Anyone who has been through the testing with your difficult child...what exactly is involved and how long does it take? I take it this isn't something that can be done in one day, but is this over days, weeks?

    I am not sure if I have reminded everyone how relieved I am to have found this list! :smile:

    Have a great day!!
    Rachel
     
  12. Marguerite

    Marguerite Active Member

    MWM, I didn't mean to disparage hospital procedures, it was more a comparison. There are advantages and disadvantages to each method. In our experience, our hospital clinics tend to be more overloaded and to deal with this, often hand out initial screening appointments to junior staff. The aim of this exercise is to give experience (which is always useful) and to also quickly sort through the enormous scope of the caseloads. It sounds like in this situation a private clinic is doing the same thing. The good things about this - it can cut through the cr*p fast, help you get answers faster than you have been. it provides early and intensive training to the right people. It can assess and assign patients more appropriately en mass.
    The disadvantages - sometimes these people are given too much leeway, too much credence and they make mistakes that can follow the patient for a long time. And even if the first consult with the health professional whose name is on the practice sorts out any misunderstandings, you still have the annoyance and frustration to deal with. Too often, though, the reason these interns (I'm using the term loosely here) HAVE the confidence to make these snap assessments is because their employer and supervisor doesn't challenge their initial assessment often enough. So be aware of this - you may have to work hard to set the record straight.

    Several things then come to mind here -

    1) The practice sounds like it could be overloaded, if initial consults are handled by a subordinate.

    2) You could also have a 'revolving door' practice here, where everybody comes out with the same diagnosis.

    3) Or this could work out well if the psychologist herself goes through the files thoroughly, takes on board the concerns of the neurologist and your recollections about his history, and isn't swayed by preconceptions. My main concern - if this is likely, then why would she farm you out to an intern?

    We went through a similar process with difficult child 3 while waiting for 'urgent speech pathology intervention". The first hoop we had to jump through, after an initial assessment to determine difficult child 3's receptive and expressive language status, was to attend a class for parents with kids who had a language delay. There were at least a dozen of us who had to meet on a weekly basis for ten weeks, two hour sessions. For the first half the kids were minded downstairs while we were lectured to about how to talk to our children. Then we spent the next hour playing with our kids according to rules we'd been given and while the therapists prowled around to make sure we did what we were told. To me it felt like fiddling while Rome burned - I knew difficult child 3 needed urgent therapy, I didn't need to be taught how to talk to him because I knew what was getting results and what wasn't. A lot of the things they told me to do clearly were a backward step for difficult child 3 but they made me do it anyway. To refuse would have had us kicked out of the program and we would have lost our chance at the eventual therapy.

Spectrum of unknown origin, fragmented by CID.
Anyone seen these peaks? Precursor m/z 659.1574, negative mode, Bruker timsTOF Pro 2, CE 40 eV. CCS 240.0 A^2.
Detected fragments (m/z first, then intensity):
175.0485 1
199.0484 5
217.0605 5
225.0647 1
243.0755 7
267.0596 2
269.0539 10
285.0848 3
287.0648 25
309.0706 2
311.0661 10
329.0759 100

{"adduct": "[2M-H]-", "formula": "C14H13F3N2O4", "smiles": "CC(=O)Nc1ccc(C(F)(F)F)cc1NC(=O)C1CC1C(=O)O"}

Because we spent so much time together I got to know the other mums (there were no dads in this lot) and I knew what the therapists were trying to do - they were trying to cut back on the number of clients needing/wanting therapy. Of the dozen kids, there would have been at least 8 who benefited sufficiently from this to be shunted elsewhere in the system.
    difficult child 3's autistic friend never got his therapy because his mother couldn't get herself to these sessions every week. She dropped out after three weeks, and so they dropped him even though he needed the therapy. She always played with him according to the rules they gave me - I remember how much stimulation this boy got - but she had no way to get to the clinic regularly.

    So hang in there, see how the next appointment goes and make your decision then. But in the meantime, can you book another appointment with someone else, on the assumption that this pediatric psychologist may not work out? Then when you know for sure either way, you can either cancel or keep the appointment with the new person.
    And when you make the appointment, make it clear that your husband wants to attend (as is his right - a lot of these clinics forget that) and if they are likely to be running late to please let you know so you can make arrangements. he is rearranging his schedule to fit in with the time they specified - they need to be accomodating also. You are clients, not supplicants.

    When we were trying to get difficult child 3 assessed I ended up making appointments with specialists all around Sydney (which is really saying something! This place is huge in area) and would cancel appointments if we got in to see an equivalent person sooner. I also asked each time to be put on a cancellation list, which meant a few times we had to rush because we'd get a phone call saying "Dr so-and-so has had a last minute cancellation - can you get here in two hours?" Sydney is three hours' drive across, but most of the time we could get there because we had a day's notice. And as happened with the pediatrician we settled with, he has other rooms closer to where we live so he's really quite convenient.

    Marg
     
  13. rejectedmom

    rejectedmom New Member

    UG! been there done that my daughter was diagnosis'd bi polar 2 by a psyciatrist. She didn't like the diagnosis and went to a SW and no has a diagnosis of Narccistic personality and ODD. Where does a scial worker find the nerve to throw out a psyciatrist's diagnosis? It boggels my mind the arrogance we run into when trying to help our kids.